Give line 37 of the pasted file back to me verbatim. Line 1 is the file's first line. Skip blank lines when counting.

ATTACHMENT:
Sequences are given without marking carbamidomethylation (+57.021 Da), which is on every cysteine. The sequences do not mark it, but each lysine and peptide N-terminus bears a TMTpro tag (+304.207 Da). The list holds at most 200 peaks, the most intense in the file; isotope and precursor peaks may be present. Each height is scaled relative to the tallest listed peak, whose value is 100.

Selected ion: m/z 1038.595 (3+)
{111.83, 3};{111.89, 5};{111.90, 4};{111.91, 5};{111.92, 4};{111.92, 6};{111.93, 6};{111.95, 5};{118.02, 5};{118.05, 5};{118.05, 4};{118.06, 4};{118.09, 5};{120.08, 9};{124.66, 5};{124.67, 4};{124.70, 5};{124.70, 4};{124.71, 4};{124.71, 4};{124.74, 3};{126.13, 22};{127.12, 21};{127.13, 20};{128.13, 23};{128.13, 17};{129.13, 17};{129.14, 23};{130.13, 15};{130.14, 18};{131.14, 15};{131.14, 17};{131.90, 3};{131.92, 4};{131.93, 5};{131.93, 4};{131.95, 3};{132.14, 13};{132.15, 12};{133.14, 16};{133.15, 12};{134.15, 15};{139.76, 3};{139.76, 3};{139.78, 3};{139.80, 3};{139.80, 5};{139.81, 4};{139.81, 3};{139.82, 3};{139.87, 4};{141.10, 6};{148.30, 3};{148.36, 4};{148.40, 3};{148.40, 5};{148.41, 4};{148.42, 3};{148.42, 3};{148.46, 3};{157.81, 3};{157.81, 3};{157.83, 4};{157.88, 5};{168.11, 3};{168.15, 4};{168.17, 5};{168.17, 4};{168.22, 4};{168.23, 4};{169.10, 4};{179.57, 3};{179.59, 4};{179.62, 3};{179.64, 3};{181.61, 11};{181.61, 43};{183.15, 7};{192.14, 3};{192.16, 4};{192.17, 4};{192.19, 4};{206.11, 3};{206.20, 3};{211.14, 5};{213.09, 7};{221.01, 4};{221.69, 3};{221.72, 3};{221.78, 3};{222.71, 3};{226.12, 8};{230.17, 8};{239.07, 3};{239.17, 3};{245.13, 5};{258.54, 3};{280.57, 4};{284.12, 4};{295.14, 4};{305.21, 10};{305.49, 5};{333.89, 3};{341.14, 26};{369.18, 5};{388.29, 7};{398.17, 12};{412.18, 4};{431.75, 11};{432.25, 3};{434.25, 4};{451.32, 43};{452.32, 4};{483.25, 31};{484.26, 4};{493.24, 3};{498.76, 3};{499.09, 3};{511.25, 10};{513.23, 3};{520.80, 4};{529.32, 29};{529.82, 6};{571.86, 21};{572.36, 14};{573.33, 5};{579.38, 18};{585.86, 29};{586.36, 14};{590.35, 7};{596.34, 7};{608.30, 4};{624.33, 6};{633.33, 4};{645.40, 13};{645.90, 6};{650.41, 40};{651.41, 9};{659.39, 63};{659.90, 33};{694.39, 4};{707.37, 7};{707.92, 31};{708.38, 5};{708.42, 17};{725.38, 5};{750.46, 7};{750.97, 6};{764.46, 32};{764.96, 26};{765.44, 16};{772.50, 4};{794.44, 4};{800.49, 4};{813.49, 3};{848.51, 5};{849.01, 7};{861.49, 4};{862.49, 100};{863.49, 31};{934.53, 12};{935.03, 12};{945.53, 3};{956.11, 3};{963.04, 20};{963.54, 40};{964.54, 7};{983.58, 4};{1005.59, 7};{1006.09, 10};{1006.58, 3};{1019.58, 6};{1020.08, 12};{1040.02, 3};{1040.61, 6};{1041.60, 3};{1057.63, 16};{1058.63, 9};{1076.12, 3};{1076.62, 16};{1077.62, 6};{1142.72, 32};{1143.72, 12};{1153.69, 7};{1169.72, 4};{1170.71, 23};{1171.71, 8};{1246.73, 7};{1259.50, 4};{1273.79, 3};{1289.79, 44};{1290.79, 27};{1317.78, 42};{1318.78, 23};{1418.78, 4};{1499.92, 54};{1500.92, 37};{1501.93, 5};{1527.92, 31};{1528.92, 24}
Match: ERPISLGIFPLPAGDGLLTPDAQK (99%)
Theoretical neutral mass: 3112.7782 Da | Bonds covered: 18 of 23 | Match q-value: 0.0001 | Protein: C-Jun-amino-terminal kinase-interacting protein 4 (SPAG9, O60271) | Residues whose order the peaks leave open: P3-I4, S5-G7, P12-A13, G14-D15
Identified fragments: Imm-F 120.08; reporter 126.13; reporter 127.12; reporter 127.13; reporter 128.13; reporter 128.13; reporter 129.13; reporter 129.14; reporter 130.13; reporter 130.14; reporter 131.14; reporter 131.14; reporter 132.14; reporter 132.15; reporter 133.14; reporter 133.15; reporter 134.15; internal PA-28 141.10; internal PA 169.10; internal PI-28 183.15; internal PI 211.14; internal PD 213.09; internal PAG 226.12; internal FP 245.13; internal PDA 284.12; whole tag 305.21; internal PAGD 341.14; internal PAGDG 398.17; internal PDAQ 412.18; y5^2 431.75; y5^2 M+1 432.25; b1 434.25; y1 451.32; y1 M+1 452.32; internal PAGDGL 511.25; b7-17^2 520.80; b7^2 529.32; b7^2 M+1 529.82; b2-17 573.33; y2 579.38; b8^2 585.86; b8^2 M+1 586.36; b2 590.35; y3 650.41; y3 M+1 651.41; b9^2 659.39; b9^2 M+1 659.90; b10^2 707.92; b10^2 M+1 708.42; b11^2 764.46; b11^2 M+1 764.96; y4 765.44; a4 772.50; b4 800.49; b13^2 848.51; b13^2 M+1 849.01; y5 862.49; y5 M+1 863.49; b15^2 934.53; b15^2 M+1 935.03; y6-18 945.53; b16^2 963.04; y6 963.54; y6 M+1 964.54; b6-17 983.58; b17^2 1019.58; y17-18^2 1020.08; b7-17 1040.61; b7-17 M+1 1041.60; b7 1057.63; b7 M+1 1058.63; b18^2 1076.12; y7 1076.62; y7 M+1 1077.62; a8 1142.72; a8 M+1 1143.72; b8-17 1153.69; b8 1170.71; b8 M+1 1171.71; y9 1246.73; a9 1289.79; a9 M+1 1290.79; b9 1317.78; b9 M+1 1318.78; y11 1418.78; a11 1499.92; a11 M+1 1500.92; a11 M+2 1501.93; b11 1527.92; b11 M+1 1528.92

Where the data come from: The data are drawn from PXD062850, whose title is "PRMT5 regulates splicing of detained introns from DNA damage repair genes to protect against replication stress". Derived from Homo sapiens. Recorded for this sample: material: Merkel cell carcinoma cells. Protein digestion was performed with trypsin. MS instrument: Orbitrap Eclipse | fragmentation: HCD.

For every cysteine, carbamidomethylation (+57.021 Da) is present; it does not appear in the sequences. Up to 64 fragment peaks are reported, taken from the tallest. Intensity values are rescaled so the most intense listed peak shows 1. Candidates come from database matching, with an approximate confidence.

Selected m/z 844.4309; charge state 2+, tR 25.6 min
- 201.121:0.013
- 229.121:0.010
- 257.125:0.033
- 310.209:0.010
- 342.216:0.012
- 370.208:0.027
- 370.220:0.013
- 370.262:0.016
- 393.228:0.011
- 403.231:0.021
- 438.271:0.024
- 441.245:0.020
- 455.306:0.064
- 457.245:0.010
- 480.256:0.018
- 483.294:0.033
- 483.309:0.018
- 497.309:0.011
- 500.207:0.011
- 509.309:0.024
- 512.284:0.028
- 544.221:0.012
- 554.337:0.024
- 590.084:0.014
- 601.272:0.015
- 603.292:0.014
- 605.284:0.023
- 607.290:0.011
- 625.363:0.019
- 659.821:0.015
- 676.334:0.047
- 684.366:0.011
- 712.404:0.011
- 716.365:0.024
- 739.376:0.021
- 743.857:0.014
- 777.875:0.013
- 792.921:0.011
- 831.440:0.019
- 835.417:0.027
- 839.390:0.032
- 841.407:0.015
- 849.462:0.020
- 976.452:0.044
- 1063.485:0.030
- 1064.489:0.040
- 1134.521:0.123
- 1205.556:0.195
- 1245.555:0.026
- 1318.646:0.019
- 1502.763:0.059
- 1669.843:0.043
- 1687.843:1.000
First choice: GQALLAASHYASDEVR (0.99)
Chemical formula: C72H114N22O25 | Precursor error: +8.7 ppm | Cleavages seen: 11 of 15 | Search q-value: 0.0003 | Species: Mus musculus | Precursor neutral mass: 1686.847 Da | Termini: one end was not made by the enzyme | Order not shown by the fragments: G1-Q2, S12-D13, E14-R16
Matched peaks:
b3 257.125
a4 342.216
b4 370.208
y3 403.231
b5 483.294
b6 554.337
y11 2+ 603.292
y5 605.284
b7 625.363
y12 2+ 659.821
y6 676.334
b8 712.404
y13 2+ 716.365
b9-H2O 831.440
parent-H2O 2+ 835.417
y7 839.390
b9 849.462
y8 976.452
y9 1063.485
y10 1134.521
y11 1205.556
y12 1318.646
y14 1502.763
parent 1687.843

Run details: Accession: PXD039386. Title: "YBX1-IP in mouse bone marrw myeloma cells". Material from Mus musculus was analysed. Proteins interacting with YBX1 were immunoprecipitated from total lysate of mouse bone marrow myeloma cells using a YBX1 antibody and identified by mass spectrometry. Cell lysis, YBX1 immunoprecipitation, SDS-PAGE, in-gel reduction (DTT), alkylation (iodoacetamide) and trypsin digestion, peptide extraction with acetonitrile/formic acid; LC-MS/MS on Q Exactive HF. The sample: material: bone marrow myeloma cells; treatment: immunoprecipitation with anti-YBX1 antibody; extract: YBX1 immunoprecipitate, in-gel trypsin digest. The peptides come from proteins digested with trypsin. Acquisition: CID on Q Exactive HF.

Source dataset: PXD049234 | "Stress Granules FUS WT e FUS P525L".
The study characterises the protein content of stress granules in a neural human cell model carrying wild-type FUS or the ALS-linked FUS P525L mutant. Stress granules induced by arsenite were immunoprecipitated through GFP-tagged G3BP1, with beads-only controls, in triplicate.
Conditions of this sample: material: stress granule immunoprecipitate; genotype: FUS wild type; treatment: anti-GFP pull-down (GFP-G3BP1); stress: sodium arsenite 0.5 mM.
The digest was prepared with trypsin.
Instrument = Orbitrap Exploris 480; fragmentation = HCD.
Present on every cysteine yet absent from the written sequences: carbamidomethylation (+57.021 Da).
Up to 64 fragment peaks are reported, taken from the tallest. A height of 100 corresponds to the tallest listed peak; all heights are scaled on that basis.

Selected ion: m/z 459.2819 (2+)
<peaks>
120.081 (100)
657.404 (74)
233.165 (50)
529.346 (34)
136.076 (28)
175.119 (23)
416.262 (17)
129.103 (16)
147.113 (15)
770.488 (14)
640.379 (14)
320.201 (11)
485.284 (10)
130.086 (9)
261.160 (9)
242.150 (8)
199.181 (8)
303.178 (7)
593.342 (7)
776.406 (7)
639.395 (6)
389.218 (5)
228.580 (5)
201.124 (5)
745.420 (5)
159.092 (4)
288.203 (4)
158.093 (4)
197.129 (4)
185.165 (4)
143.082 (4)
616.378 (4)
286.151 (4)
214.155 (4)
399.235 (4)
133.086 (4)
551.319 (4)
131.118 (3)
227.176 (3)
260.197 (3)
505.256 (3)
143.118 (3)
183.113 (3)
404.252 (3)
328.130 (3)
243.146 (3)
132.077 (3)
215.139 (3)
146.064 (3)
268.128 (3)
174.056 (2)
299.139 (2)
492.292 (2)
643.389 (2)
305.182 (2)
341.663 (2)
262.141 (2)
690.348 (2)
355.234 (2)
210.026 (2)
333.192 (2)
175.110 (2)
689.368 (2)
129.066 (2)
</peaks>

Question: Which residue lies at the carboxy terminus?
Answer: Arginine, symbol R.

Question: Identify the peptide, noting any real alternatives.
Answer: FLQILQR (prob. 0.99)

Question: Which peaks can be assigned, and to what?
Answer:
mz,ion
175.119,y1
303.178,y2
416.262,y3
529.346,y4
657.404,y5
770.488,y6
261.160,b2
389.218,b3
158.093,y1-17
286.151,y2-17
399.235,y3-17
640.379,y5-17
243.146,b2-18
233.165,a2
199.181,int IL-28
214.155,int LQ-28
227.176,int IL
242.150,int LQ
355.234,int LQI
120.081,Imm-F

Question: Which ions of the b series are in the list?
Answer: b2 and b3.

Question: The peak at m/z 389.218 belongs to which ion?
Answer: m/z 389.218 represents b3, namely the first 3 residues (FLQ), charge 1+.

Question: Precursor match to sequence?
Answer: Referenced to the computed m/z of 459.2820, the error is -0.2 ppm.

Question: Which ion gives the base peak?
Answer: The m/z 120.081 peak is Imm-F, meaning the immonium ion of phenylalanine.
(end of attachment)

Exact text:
- 607.290:0.011